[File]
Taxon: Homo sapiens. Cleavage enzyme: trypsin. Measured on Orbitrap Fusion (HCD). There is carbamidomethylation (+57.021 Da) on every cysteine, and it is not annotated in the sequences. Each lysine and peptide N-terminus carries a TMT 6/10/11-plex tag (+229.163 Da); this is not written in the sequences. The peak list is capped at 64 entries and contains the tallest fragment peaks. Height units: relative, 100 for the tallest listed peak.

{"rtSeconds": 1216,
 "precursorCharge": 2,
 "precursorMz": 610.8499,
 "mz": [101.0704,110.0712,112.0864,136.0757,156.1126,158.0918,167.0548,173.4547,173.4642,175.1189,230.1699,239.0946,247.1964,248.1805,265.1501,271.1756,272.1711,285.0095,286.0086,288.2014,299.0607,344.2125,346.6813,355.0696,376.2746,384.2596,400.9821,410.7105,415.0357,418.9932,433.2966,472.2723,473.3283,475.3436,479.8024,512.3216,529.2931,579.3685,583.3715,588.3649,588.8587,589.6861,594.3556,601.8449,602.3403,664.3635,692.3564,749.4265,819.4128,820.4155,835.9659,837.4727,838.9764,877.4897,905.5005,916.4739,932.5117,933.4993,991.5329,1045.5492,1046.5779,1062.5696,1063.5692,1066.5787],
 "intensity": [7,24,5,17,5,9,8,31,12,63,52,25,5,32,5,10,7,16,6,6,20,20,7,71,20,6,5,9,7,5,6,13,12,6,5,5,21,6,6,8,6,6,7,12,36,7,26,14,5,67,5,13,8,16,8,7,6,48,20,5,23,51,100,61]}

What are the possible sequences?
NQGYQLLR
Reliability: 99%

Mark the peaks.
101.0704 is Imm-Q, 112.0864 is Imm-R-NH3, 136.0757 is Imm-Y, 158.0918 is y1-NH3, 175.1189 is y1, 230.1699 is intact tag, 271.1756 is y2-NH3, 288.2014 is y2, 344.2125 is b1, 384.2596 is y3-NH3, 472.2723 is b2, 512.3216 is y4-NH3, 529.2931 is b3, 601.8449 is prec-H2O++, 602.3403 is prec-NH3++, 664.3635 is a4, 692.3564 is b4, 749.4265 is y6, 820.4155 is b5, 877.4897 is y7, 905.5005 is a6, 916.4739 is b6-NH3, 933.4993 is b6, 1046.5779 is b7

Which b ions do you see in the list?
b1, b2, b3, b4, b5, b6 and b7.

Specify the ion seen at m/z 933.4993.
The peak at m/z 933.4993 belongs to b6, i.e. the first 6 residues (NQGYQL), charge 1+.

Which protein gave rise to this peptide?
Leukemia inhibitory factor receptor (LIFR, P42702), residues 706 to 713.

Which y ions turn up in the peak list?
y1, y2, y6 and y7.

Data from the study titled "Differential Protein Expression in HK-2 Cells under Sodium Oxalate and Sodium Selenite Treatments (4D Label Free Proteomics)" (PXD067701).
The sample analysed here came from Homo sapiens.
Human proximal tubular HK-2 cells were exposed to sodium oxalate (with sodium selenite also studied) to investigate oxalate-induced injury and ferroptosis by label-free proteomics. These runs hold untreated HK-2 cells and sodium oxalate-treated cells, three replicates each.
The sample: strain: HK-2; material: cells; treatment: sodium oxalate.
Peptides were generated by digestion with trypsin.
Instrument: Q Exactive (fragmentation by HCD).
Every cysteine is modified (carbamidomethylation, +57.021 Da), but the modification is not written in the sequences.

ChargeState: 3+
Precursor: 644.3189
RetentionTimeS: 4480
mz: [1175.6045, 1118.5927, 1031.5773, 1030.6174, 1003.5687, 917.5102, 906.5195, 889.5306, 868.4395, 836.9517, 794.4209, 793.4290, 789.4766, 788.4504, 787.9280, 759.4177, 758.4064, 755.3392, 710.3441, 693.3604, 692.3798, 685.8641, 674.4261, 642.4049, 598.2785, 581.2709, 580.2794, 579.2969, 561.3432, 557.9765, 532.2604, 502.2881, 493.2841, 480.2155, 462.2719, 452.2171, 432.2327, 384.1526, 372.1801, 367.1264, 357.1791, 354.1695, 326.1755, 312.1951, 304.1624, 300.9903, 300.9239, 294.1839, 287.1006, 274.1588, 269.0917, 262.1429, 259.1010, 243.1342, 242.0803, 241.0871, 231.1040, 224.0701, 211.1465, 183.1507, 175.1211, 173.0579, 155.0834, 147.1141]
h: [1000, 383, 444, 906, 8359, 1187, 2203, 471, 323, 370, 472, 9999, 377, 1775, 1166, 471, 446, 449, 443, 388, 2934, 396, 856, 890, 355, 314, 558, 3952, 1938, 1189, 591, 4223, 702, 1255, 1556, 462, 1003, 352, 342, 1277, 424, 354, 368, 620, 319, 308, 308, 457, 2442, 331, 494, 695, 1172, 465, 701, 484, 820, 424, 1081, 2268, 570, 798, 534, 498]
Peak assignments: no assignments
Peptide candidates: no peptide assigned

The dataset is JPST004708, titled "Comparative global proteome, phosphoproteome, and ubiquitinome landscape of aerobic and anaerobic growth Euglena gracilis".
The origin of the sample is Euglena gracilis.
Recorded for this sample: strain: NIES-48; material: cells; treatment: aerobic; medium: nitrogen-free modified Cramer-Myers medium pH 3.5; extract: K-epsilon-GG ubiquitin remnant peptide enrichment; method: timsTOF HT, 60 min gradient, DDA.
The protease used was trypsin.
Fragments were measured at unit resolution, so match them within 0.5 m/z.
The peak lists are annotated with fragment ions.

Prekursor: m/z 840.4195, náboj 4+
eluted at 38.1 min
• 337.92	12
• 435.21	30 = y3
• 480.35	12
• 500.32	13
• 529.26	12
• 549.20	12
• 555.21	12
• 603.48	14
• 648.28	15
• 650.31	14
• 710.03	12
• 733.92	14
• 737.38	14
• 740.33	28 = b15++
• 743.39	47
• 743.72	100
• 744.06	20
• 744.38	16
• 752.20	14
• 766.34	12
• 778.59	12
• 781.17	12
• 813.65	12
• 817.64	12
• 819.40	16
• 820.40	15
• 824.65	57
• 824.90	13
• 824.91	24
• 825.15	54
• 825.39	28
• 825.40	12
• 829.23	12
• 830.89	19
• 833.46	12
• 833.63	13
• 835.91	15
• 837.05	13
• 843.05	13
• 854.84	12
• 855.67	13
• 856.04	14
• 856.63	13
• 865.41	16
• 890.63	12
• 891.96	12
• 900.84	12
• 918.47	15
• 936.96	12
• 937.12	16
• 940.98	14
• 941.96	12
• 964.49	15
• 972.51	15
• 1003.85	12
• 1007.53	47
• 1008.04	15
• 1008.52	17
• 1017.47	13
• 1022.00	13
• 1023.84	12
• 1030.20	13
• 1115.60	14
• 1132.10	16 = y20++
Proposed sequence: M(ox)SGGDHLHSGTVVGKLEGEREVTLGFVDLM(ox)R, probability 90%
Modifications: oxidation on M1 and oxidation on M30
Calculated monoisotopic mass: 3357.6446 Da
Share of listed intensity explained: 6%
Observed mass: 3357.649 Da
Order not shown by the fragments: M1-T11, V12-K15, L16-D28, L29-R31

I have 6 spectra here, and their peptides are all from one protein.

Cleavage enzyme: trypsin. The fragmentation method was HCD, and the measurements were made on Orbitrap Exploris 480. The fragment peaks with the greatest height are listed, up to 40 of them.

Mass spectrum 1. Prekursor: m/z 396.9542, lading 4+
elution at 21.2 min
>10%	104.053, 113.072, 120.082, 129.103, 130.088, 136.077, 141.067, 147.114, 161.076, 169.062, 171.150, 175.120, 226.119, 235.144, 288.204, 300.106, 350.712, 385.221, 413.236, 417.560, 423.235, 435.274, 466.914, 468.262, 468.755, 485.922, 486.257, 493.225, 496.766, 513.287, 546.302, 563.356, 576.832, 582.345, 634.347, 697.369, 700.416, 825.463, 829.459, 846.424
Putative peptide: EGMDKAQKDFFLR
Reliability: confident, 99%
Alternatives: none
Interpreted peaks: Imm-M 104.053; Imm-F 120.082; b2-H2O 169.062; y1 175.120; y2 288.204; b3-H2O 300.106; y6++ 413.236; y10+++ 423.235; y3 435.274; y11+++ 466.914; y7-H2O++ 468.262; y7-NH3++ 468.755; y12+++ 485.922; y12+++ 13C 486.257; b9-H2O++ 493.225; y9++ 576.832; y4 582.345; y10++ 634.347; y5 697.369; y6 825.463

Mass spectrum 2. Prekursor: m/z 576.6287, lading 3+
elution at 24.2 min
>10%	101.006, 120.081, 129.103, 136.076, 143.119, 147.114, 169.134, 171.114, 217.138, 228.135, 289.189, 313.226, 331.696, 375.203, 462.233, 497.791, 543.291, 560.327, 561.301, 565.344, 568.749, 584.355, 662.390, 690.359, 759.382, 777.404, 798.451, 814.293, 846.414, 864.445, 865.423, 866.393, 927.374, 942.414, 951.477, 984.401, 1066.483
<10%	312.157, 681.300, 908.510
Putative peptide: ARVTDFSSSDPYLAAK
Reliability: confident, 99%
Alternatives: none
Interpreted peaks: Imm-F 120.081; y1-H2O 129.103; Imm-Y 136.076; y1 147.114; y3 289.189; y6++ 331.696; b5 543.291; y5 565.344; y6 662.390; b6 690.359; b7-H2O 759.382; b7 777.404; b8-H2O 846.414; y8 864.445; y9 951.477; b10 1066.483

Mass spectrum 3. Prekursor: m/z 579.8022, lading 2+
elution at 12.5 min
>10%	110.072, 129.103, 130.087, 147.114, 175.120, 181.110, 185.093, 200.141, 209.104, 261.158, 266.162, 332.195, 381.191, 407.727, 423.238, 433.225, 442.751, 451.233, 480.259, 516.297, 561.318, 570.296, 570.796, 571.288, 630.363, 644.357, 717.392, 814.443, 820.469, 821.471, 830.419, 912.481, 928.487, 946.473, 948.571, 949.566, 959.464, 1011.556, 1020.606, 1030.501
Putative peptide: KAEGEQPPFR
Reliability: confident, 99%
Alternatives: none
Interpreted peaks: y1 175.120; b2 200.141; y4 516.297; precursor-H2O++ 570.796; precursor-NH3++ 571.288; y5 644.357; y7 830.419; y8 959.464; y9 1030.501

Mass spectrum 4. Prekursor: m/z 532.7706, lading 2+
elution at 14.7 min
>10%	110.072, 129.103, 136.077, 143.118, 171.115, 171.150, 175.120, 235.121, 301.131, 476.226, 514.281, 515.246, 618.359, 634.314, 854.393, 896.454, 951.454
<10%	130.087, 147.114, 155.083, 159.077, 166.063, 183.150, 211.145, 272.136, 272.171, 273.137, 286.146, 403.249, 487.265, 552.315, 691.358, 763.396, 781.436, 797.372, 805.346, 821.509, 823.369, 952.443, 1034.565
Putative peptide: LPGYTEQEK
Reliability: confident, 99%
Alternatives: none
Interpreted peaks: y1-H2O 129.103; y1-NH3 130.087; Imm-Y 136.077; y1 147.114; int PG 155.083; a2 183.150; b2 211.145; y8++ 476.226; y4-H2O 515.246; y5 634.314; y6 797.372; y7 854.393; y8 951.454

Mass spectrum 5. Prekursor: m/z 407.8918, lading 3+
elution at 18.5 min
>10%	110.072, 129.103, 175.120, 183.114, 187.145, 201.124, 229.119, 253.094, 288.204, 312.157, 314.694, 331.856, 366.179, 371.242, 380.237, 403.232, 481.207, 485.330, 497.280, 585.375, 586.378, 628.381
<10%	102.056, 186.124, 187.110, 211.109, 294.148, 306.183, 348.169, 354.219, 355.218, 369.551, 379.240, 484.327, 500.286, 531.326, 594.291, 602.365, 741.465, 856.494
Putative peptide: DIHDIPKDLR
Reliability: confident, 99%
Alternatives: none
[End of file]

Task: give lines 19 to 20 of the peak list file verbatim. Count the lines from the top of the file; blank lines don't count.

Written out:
y1, y2, y6 and y7.

Data from the study titled "Differential Protein Expression in HK-2 Cells under Sodium Oxalate and Sodium Selenite Treatments (4D Label Free Proteomics)" (PXD067701).